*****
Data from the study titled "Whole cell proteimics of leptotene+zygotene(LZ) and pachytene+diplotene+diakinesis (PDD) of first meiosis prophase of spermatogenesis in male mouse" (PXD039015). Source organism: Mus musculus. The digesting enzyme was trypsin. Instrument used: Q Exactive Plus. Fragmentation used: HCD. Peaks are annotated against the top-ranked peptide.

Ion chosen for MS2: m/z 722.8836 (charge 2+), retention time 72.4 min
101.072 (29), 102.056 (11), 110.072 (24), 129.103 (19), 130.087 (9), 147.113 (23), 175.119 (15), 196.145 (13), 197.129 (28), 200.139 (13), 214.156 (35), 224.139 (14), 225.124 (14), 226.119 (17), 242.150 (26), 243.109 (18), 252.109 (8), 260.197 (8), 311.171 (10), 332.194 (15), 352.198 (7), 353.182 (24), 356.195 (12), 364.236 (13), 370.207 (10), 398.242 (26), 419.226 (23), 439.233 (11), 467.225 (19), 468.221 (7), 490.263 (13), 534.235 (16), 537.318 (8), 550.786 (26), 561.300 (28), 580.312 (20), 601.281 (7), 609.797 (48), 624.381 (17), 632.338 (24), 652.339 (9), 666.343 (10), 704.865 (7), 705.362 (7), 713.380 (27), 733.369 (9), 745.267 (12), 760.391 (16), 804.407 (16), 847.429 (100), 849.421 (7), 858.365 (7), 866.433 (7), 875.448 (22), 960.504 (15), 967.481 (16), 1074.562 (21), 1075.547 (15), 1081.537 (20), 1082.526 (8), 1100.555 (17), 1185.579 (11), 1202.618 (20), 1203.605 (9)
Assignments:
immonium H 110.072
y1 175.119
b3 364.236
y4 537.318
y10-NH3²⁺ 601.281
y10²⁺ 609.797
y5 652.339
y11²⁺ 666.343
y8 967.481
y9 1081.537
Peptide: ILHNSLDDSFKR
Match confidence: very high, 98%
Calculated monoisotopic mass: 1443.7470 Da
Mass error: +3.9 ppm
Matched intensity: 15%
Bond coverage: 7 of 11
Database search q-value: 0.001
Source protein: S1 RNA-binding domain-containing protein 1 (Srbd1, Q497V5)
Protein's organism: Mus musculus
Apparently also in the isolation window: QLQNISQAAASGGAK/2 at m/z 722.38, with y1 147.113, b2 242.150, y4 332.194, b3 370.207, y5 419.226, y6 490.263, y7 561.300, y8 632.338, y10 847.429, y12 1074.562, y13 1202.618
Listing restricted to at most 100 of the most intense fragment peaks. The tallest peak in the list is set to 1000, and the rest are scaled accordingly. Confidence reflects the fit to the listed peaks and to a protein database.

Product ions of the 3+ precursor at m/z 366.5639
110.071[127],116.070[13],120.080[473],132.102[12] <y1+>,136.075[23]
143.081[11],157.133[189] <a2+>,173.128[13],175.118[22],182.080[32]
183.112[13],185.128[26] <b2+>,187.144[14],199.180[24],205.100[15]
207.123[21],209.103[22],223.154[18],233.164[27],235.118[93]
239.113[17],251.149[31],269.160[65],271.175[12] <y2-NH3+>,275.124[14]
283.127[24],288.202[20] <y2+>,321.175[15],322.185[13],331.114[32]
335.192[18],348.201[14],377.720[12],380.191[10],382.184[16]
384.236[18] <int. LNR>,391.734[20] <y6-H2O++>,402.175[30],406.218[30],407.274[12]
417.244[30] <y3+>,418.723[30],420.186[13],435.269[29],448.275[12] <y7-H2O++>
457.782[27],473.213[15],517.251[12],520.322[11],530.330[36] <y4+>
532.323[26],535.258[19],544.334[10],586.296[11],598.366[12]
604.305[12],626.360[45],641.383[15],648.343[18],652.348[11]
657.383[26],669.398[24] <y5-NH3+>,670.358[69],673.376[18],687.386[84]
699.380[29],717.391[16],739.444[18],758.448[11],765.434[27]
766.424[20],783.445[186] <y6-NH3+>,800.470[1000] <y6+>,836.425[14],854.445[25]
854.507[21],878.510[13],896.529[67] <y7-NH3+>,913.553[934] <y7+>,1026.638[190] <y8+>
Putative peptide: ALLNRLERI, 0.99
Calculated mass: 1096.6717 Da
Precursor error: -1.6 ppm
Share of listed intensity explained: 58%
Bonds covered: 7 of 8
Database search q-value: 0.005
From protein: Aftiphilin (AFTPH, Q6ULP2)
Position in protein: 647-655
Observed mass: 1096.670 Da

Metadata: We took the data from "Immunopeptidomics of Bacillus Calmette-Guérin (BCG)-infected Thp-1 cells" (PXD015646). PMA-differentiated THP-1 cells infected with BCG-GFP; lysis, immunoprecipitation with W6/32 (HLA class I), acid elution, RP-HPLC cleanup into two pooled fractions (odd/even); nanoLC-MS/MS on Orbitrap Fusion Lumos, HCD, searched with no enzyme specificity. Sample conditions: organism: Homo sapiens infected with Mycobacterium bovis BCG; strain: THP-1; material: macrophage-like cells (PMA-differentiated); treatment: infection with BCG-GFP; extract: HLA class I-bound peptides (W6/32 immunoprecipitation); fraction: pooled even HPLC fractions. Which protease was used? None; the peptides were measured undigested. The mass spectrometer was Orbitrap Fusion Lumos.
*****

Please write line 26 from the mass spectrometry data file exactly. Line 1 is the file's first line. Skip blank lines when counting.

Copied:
Product ions of the 3+ precursor at m/z 366.5639